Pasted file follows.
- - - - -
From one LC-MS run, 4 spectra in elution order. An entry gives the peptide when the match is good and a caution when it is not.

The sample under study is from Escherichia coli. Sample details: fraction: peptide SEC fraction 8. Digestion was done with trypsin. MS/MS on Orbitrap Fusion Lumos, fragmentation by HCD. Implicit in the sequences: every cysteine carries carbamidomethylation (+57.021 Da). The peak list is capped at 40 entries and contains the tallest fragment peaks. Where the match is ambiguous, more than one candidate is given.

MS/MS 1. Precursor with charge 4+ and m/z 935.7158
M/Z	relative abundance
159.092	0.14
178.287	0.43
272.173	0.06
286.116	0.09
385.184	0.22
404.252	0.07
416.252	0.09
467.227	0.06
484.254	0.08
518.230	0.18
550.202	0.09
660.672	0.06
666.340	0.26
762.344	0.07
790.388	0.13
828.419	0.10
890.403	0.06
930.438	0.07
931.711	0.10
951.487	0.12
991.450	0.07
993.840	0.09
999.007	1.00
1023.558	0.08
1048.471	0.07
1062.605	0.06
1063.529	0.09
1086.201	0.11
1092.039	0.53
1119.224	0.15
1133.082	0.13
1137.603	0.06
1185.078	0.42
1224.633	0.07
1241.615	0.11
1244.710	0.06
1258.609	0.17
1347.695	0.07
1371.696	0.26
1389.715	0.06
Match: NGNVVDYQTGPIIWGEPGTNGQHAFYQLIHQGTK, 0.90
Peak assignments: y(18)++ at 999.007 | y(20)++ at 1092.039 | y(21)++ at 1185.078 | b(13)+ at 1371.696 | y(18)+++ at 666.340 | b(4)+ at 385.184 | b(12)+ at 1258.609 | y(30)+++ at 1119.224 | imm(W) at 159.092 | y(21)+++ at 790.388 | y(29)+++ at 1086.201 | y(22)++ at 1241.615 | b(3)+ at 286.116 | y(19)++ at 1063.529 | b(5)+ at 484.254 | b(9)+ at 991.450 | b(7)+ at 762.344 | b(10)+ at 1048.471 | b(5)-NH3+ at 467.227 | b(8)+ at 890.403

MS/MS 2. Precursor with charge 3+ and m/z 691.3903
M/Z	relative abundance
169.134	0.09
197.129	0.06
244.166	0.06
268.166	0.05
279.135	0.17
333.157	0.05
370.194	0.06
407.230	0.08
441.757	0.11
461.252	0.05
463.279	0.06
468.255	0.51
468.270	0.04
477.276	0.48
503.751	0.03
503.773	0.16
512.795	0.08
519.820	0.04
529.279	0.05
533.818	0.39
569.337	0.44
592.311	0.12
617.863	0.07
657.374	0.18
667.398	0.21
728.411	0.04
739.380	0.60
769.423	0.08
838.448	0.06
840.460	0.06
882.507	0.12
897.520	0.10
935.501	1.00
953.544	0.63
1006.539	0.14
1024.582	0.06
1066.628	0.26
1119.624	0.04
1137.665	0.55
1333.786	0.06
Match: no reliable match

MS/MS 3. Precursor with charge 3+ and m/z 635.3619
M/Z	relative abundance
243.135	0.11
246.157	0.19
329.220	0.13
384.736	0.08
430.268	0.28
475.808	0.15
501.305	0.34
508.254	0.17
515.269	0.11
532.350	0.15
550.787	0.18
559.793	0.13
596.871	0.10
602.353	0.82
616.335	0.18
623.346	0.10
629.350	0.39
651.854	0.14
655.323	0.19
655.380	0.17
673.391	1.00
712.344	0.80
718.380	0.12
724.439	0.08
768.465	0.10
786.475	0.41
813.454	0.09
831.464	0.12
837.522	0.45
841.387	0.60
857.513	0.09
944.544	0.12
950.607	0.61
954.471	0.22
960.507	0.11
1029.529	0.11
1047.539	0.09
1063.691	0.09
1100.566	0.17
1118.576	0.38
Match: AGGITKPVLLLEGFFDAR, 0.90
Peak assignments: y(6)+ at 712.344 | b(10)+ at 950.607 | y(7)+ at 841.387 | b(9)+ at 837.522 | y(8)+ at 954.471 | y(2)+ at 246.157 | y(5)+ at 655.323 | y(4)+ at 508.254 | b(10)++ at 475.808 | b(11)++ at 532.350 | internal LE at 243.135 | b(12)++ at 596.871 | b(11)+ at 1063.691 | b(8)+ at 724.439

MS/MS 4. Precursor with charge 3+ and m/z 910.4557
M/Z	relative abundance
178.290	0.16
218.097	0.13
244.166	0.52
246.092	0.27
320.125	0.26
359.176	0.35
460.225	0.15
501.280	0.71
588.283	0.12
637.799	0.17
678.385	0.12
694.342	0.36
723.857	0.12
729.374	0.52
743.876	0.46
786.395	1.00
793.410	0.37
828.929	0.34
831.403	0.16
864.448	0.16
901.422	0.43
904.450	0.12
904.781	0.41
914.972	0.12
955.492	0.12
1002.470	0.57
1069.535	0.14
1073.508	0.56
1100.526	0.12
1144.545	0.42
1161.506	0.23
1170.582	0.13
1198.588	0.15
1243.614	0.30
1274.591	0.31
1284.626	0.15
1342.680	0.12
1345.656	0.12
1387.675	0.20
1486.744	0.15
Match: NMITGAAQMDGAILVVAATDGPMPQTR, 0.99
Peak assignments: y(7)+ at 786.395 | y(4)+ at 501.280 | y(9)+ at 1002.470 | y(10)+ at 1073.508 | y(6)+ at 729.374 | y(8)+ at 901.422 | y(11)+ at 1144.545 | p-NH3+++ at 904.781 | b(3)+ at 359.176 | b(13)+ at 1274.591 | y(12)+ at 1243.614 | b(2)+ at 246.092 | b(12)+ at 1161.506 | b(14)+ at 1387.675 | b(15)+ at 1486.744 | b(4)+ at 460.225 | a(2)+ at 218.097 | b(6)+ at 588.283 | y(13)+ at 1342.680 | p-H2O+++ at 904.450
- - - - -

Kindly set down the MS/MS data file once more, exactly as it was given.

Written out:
From one LC-MS run, 4 spectra in elution order. An entry gives the peptide when the match is good and a caution when it is not.

The sample under study is from Escherichia coli. Sample details: fraction: peptide SEC fraction 8. Digestion was done with trypsin. MS/MS on Orbitrap Fusion Lumos, fragmentation by HCD. Implicit in the sequences: every cysteine carries carbamidomethylation (+57.021 Da). The peak list is capped at 40 entries and contains the tallest fragment peaks. Where the match is ambiguous, more than one candidate is given.

MS/MS 1. Precursor with charge 4+ and m/z 935.7158
M/Z	relative abundance
159.092	0.14
178.287	0.43
272.173	0.06
286.116	0.09
385.184	0.22
404.252	0.07
416.252	0.09
467.227	0.06
484.254	0.08
518.230	0.18
550.202	0.09
660.672	0.06
666.340	0.26
762.344	0.07
790.388	0.13
828.419	0.10
890.403	0.06
930.438	0.07
931.711	0.10
951.487	0.12
991.450	0.07
993.840	0.09
999.007	1.00
1023.558	0.08
1048.471	0.07
1062.605	0.06
1063.529	0.09
1086.201	0.11
1092.039	0.53
1119.224	0.15
1133.082	0.13
1137.603	0.06
1185.078	0.42
1224.633	0.07
1241.615	0.11
1244.710	0.06
1258.609	0.17
1347.695	0.07
1371.696	0.26
1389.715	0.06
Match: NGNVVDYQTGPIIWGEPGTNGQHAFYQLIHQGTK, 0.90
Peak assignments: y(18)++ at 999.007 | y(20)++ at 1092.039 | y(21)++ at 1185.078 | b(13)+ at 1371.696 | y(18)+++ at 666.340 | b(4)+ at 385.184 | b(12)+ at 1258.609 | y(30)+++ at 1119.224 | imm(W) at 159.092 | y(21)+++ at 790.388 | y(29)+++ at 1086.201 | y(22)++ at 1241.615 | b(3)+ at 286.116 | y(19)++ at 1063.529 | b(5)+ at 484.254 | b(9)+ at 991.450 | b(7)+ at 762.344 | b(10)+ at 1048.471 | b(5)-NH3+ at 467.227 | b(8)+ at 890.403

MS/MS 2. Precursor with charge 3+ and m/z 691.3903
M/Z	relative abundance
169.134	0.09
197.129	0.06
244.166	0.06
268.166	0.05
279.135	0.17
333.157	0.05
370.194	0.06
407.230	0.08
441.757	0.11
461.252	0.05
463.279	0.06
468.255	0.51
468.270	0.04
477.276	0.48
503.751	0.03
503.773	0.16
512.795	0.08
519.820	0.04
529.279	0.05
533.818	0.39
569.337	0.44
592.311	0.12
617.863	0.07
657.374	0.18
667.398	0.21
728.411	0.04
739.380	0.60
769.423	0.08
838.448	0.06
840.460	0.06
882.507	0.12
897.520	0.10
935.501	1.00
953.544	0.63
1006.539	0.14
1024.582	0.06
1066.628	0.26
1119.624	0.04
1137.665	0.55
1333.786	0.06
Match: no reliable match

MS/MS 3. Precursor with charge 3+ and m/z 635.3619
M/Z	relative abundance
243.135	0.11
246.157	0.19
329.220	0.13
384.736	0.08
430.268	0.28
475.808	0.15
501.305	0.34
508.254	0.17
515.269	0.11
532.350	0.15
550.787	0.18
559.793	0.13
596.871	0.10
602.353	0.82
616.335	0.18
623.346	0.10
629.350	0.39
651.854	0.14
655.323	0.19
655.380	0.17
673.391	1.00
712.344	0.80
718.380	0.12
724.439	0.08
768.465	0.10
786.475	0.41
813.454	0.09
831.464	0.12
837.522	0.45
841.387	0.60
857.513	0.09
944.544	0.12
950.607	0.61
954.471	0.22
960.507	0.11
1029.529	0.11
1047.539	0.09
1063.691	0.09
1100.566	0.17
1118.576	0.38
Match: AGGITKPVLLLEGFFDAR, 0.90
Peak assignments: y(6)+ at 712.344 | b(10)+ at 950.607 | y(7)+ at 841.387 | b(9)+ at 837.522 | y(8)+ at 954.471 | y(2)+ at 246.157 | y(5)+ at 655.323 | y(4)+ at 508.254 | b(10)++ at 475.808 | b(11)++ at 532.350 | internal LE at 243.135 | b(12)++ at 596.871 | b(11)+ at 1063.691 | b(8)+ at 724.439

MS/MS 4. Precursor with charge 3+ and m/z 910.4557
M/Z	relative abundance
178.290	0.16
218.097	0.13
244.166	0.52
246.092	0.27
320.125	0.26
359.176	0.35
460.225	0.15
501.280	0.71
588.283	0.12
637.799	0.17
678.385	0.12
694.342	0.36
723.857	0.12
729.374	0.52
743.876	0.46
786.395	1.00
793.410	0.37
828.929	0.34
831.403	0.16
864.448	0.16
901.422	0.43
904.450	0.12
904.781	0.41
914.972	0.12
955.492	0.12
1002.470	0.57
1069.535	0.14
1073.508	0.56
1100.526	0.12
1144.545	0.42
1161.506	0.23
1170.582	0.13
1198.588	0.15
1243.614	0.30
1274.591	0.31
1284.626	0.15
1342.680	0.12
1345.656	0.12
1387.675	0.20
1486.744	0.15
Match: NMITGAAQMDGAILVVAATDGPMPQTR, 0.99
Peak assignments: y(7)+ at 786.395 | y(4)+ at 501.280 | y(9)+ at 1002.470 | y(10)+ at 1073.508 | y(6)+ at 729.374 | y(8)+ at 901.422 | y(11)+ at 1144.545 | p-NH3+++ at 904.781 | b(3)+ at 359.176 | b(13)+ at 1274.591 | y(12)+ at 1243.614 | b(2)+ at 246.092 | b(12)+ at 1161.506 | b(14)+ at 1387.675 | b(15)+ at 1486.744 | b(4)+ at 460.225 | a(2)+ at 218.097 | b(6)+ at 588.283 | y(13)+ at 1342.680 | p-H2O+++ at 904.450